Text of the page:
Two new cytotypes of Nannospalax xanthodon with 2n = 54S from Adana and 56K from Karaman, two different populations for Nannospalax xanthodon possessing 2n = 54C and 2n = 58S, NF = 72, four different chromosomal arm numbers of 2n = 60 cytotype (NF = 74, 76, 78 and 80), and one cytotype of N. ehrenbergi (2n = 56eh) were revealed.

Fig. 2.

Karyotype of a female of 2n = 54S cytotype from Saimbeyli.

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Fig. 3.

Karyotype of a male of 2n = 56K cytotype from Çandır Plateau.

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2n = 54S: This cytotype was found in Tufanbeyli and Saimbeyli in the Adana province. The X chromosome is medium-sized metacentric, and the Y could not be determined since all animals of this cytotype were females. Autosomal set consists of nine pairs of biarmed and 17 pairs of acrocentric chromosomes (2n = 54, NF = 74; Fig. 2).

2n = 54C: This cytotype was recorded from Sorgun (Yozgat province), Kozaklı (Nevşehir), Kırşehir centre, Kaman (Kırşehir). The X chromosome is medium-sized metacentric and the Y small acrocentric. Autosomal set contains nine pairs of bi-armed and 17 pairs of acrocentric chromosomes (2n = 54, NF = 74, NFa = 70).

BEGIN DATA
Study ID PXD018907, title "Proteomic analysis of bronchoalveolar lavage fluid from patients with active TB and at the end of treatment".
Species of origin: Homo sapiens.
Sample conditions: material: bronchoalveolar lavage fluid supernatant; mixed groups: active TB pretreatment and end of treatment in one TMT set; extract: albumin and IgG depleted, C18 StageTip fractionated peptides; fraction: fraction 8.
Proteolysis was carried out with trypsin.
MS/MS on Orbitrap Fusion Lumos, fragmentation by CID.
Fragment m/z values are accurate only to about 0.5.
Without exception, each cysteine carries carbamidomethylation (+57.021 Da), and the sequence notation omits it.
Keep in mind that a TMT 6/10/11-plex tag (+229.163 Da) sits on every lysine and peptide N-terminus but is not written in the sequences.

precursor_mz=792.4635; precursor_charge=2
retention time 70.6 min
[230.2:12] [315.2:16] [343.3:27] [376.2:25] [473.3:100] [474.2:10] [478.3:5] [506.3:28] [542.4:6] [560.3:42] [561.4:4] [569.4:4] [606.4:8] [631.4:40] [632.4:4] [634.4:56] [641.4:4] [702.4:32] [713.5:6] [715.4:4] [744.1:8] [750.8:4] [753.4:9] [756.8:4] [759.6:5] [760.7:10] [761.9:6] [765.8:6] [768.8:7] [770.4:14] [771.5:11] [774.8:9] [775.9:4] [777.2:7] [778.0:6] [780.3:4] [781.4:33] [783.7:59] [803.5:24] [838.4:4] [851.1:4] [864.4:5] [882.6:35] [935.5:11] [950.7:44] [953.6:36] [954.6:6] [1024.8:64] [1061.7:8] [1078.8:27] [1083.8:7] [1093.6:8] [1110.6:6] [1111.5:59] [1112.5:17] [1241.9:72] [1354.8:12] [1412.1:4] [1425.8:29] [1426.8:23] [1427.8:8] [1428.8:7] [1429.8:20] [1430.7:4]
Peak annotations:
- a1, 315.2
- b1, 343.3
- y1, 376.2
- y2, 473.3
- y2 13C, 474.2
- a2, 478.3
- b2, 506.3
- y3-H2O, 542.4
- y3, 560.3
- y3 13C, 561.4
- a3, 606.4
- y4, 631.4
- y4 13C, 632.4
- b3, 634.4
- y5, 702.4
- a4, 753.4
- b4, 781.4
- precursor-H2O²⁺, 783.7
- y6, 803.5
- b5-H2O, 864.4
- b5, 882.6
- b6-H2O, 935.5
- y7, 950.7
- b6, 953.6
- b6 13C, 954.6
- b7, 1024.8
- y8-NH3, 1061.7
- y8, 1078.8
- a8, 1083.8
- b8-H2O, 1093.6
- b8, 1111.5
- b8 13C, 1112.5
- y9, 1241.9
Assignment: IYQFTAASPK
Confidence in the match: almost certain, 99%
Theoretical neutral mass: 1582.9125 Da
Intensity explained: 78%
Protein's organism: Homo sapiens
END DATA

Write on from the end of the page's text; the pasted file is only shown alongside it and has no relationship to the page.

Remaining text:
2n = 56K: This karyotype was found in samples from the Barjin high-plateau (Karaman), and the Çandır high-plateau (Mersin) populations. The X chromosome is medium-sized metacentric, and the Y chromosome small acrocentric. The autosomal set consists of six pairs of bi-armed and 21 pairs of acrocentric chromosomes (2n = 56, NF = 70, NFa = 66; Fig. 3).

Table 1.

Synopsis of the specimens examined and basic results. See text for details.

t01_167.gif

2n = 56eh: The karyotype was found in the sample from Kadirli (Osmaniye). The X chromosome is medium-sized submetacentric and the Y chromosome small acrocentric. The autosomal set contains six pairs of bi-armed and 21 pairs of acrocentric chromosomes (2n = 56 NF = 70, NFa = 66).